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United Kingdom (UK) - Government and Economy
Welsh, Scottish, and Northern Irish Devolved Governments
Despite the unity of the UK, each nation has a separate government. The Queen of England has powers over England and Wales. Wales still has a devolved government but with quite a few limitations, ensuring the Prime Minister of England still holds ultimate sway over the decision-making process. Scotland and Northern Ireland have a more devolved system. The Scottish Government rules Scotland, and in Northern Ireland there is an Assembly and a Secretary of State.
Elections and Voting Rights
The entire United Kingdom works, on average, on a five-year election campaign period, in which all officials hold their posts for up to five years and can then be either re-elected or replaced. The general election is for members of Parliament (MPs), and this also includes an election for the prime minister’s role at the same time. In order to avoid a clash with the English parliamentary elections, the Welsh Assembly holds its general election one year after England. The next election for England is in 2015, thus Wales’ will be in 2016. Scotland and Northern Ireland had a national assembly/government election in 2011, so they will also hold elections in 2016.
Any person that holds a citizenship for a United Kingdom country is able to vote in UK general elections. European Union citizens are also allowed to vote in the elections, since the UK is part of the EU. All voters must be 18 years of age. Expats, if they have dual nationality or UK citizenship, are allowed to vote. British expats may also vote up to a certain time after leaving the UK, however this option is currently the subject of debate and may change in the future.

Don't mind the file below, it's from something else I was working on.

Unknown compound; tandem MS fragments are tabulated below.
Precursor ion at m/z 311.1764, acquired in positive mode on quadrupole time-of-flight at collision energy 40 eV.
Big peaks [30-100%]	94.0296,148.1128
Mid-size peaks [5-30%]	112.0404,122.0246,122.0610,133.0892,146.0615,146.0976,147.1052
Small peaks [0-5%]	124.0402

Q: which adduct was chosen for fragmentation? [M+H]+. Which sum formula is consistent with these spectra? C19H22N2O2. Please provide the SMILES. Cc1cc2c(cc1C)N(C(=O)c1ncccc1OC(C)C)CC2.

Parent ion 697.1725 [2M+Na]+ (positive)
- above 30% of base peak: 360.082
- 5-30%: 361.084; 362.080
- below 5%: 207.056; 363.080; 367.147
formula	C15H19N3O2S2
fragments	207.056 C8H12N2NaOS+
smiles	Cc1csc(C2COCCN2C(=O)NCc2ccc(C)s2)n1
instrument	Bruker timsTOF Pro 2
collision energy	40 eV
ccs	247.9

England’s most important political landmarks are located in London and include the Tower of London, Buckingham Palace, Windsor Castle, and the Houses of Parliament. In Scotland there is Edinburgh Castle, the House of Parliament, and Barlinnie Prison. Barlinnie Prison was one of the first prisons of Scotland and was still in operation well into the 20th century. Many political troublemakers were famously incarcerated there, including Glasgow gangland figurehead Jimmy Boyle, and Abdelbaset al-Megrahi, the Lockerbie bomber. Cardiff Castle and Bodelwyddan Castle are the predominant political landmarks of Wales. Northern Ireland’s landmark tours include Belfast, in which political murals are found throughout the city; Divis Tower; Milltown Cemetery; and Felon’s Pub.
Current Economic Issues
The United Kingdom has suffered from a recession brought on by the worldwide banking collapse. Unfortunately, England and much of the UK suffered a second recession in 2012. The United Kingdom is on the mend, but interest rates will remain at 0.5% according to the central Bank of England. Inflation lowered from 2.7% in October 2013 to 2.2% in November and is likely to continue at the lower rate.
Unemployment has seen a small change for the better at 7%, rather than the higher rate of early 2013. GBP growth is expected to hit 2.4% in early 2014 after remaining near 2 and 2.2% throughout 2013. Economists feel that the UK is vulnerable, and the slightest negative news could stop growth expectations; however progress is definitely being made, and with proper management full recovery is possible.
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